In addition, it is a city full of very inspiring and interesting people, I’m not wrong to say that most of my best friends live here, so I can say that the transition was really easy.

Tracklist handwritten by Kwartz

You’ve already released on huge labels like Oscar Mulero’s Pole Group and Tommy Four Seven’s 47, Mord Records, Semantica,… However, is there any label you dream of for a future release? Why?

Of course there are labels that I’d dream on for a future release, but when I’m doing music I don’t really have that in mind, I always focus on enjoying the process of doing music and then when the track is done I start thinking where it could be released... but for instance, I can say that Tresor would be among those labels for sure.

What sound does your label Order&Devotion stand for? How did it emerge?

I started it back in 2016 - in that period I was into a more deep and mental techno so I decided to launch my own platform with the concept of mixing both raw (Order) and mental (Devotion) sounds. The idea was to publish my own music and to give the opportunity to young artists to release their first vinyls.

But after a few years and especially after moving to Berlin, my idea or concept of techno has completely changed, which allowed me to engage with new projects. So Order&Devotion will be stopped for indefinite time.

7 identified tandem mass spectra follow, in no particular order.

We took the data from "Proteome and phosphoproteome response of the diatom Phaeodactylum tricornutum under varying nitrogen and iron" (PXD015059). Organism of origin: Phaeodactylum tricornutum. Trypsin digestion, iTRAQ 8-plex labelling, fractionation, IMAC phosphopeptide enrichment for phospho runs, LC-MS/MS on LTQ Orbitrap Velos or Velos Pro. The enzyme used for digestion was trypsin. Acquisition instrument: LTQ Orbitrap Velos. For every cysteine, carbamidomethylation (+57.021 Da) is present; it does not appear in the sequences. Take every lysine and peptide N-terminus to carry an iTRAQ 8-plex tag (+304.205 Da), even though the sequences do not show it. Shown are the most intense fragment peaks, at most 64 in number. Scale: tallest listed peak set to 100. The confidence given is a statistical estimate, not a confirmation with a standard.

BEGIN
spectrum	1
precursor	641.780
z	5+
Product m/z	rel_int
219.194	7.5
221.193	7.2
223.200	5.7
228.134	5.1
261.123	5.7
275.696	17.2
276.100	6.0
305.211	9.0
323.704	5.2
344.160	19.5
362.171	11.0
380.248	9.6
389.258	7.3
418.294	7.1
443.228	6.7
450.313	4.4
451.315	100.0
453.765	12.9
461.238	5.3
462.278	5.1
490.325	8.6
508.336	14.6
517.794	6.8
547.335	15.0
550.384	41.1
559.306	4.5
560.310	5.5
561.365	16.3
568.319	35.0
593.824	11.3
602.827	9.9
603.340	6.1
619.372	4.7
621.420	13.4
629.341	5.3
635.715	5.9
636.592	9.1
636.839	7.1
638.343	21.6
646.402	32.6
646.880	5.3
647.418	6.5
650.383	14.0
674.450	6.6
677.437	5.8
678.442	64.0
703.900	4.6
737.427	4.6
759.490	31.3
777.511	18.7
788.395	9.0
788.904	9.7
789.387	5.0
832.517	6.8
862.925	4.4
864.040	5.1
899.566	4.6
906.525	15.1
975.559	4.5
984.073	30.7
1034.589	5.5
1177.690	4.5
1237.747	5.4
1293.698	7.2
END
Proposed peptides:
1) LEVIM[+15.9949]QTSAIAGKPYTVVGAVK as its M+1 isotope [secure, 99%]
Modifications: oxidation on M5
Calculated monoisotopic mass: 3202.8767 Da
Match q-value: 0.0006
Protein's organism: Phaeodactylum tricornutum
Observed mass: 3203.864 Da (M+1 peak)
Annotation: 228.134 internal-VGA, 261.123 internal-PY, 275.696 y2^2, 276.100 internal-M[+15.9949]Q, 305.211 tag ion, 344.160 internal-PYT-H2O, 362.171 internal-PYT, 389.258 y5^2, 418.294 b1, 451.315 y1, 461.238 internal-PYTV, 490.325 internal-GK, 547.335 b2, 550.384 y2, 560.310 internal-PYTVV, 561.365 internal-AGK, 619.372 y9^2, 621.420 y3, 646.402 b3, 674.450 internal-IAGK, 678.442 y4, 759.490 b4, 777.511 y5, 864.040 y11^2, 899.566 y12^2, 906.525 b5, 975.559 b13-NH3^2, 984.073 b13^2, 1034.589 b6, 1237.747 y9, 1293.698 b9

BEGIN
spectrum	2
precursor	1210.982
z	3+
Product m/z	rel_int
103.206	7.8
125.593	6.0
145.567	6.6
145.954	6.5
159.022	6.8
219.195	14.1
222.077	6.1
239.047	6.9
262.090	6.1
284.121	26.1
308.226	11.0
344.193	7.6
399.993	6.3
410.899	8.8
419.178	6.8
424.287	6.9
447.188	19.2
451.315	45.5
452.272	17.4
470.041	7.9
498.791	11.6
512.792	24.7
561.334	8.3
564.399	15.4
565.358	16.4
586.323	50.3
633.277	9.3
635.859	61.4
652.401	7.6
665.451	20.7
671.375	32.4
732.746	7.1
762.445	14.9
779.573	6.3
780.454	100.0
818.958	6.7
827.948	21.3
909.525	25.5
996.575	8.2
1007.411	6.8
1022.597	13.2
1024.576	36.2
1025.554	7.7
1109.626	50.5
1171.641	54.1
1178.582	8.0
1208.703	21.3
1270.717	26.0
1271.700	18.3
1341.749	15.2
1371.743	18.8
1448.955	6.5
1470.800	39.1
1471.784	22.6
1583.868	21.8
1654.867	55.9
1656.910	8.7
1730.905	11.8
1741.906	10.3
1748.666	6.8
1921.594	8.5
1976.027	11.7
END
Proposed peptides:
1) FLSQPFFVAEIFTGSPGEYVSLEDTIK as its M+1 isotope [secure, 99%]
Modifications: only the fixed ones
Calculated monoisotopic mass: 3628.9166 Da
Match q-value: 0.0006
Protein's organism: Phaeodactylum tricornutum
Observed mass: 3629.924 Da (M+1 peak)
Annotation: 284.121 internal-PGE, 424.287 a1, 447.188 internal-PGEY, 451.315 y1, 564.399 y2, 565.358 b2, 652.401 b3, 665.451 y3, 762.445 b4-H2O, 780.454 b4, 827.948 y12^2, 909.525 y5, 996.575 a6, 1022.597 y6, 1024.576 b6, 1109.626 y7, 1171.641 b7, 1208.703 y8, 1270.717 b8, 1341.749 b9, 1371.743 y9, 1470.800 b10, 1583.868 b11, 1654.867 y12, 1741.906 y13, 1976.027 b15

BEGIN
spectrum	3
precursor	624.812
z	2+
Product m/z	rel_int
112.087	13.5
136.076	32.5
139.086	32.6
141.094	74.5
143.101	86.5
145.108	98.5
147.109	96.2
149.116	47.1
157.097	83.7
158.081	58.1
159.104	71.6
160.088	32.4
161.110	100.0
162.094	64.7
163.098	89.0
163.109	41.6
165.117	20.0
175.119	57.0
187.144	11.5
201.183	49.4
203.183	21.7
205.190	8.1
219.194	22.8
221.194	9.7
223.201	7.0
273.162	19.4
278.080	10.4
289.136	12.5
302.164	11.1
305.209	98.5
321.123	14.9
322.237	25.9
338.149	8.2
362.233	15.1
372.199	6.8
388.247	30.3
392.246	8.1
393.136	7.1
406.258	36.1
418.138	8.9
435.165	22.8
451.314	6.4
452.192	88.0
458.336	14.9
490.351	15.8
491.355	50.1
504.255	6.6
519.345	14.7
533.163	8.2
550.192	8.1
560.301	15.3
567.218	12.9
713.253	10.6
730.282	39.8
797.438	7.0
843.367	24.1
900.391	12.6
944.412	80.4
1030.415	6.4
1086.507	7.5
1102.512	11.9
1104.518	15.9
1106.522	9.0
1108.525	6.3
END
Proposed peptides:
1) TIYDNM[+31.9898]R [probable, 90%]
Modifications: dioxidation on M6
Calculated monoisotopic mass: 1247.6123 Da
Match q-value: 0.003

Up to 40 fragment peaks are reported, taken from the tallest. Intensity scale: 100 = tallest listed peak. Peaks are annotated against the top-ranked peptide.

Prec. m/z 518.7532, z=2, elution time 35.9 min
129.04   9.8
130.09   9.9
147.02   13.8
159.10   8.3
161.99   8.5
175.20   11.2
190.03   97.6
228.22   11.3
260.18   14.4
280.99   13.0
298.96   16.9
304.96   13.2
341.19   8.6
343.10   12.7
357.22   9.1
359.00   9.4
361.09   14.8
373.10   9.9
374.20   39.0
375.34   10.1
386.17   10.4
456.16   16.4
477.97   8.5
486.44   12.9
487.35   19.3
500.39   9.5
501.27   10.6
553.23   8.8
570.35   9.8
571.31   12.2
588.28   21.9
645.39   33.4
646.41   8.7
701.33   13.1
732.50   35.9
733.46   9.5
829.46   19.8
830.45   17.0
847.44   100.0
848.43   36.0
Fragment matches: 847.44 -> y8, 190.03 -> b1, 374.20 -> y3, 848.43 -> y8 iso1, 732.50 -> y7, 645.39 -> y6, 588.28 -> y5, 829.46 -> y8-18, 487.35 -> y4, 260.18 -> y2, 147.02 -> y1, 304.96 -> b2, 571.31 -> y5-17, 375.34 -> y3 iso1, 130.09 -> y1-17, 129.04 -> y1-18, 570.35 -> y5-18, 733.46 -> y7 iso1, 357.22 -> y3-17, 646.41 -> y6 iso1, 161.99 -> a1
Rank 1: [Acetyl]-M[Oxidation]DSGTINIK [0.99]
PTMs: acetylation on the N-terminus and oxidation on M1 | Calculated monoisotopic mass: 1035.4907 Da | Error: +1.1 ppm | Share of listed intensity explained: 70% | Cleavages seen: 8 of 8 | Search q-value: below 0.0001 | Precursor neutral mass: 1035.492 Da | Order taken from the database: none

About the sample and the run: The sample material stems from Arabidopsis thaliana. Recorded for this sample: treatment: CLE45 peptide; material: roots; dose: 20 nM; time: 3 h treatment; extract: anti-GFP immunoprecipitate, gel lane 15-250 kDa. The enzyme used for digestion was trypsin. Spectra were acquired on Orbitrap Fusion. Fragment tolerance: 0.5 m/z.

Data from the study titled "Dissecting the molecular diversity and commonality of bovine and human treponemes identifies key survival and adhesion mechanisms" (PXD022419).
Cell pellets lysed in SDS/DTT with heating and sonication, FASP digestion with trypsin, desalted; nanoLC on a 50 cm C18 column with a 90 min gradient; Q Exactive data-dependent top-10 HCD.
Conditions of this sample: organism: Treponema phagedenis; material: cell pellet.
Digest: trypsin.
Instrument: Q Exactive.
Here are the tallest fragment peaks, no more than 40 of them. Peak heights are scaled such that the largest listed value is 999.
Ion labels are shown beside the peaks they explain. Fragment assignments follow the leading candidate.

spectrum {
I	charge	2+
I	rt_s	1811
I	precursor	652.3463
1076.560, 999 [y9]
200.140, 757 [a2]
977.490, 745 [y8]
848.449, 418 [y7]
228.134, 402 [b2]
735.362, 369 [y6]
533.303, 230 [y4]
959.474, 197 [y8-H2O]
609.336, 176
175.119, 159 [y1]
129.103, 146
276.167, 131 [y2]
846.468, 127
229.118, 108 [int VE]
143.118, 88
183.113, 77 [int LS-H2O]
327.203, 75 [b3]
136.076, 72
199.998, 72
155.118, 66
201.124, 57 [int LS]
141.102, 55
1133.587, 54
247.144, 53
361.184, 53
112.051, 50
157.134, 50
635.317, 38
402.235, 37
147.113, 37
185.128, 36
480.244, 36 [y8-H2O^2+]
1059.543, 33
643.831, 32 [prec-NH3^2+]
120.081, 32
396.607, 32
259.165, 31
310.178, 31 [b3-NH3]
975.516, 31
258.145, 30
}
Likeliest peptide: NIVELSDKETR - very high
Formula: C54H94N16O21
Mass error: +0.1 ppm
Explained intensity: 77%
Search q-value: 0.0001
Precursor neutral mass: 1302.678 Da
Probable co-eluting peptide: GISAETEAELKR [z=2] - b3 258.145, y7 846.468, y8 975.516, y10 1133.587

What else is coming up for you in the future? Any goals?

Continuing with the previous topic, as my idea of techno has changed in the last few years I have in mind to launch a new label next year. This time I’ll only focus on releasing my own music alone, as well as parallel projects I have with other artists - for example Force Reaction with Kaiser - and I’ll also include remixes from my favourite artists.

I’ve got a lot of new music already finished, something more muscular and faster than my previous works, and you can listen to two of these tracks in the mix.

Kwartz's setup used to record the VOLTAGE Podcast mix.

Any artists or labels on repeat during a ride/flight home?

On my way back home I always love to listen to more experimental and ambient music, labels such as Subtext, Blackest Ever Black or the old Raster Noton are always ringing in my headphones. Also, after a long weekend I enjoy a lot listening to some 90’s Hip-Hop: GZA, Citizen Kane, Mobb Deep, Nas or Raekwon are some of my favourites.

Has the latest period been inspiring to you now that live gigs are back on track after a series of lockdowns?

It has inspired me a lot, I didn’t know it but I really needed this period of isolation to be able to look at things with more calm and perspective. I have spent every single day of these last 2 years locked inside the studio, thinking on what’s the next step for my music, digging a lot on old labels/ artists, and DJing more than ever with my friends at my studio in Berlin.

Any advice for young ambitious artists?

Sounds like a topic - my advice for the newcomers is to never follow the trends, just do what you love and most importantly enjoy the process. Making good things takes time so don’t be in a hurry and never give up, you never know when your time will come.

Next up: Years Of Denial

Editorial Team: Noah Hocker and Michiel Demeulemeester
Interview: Victor Seys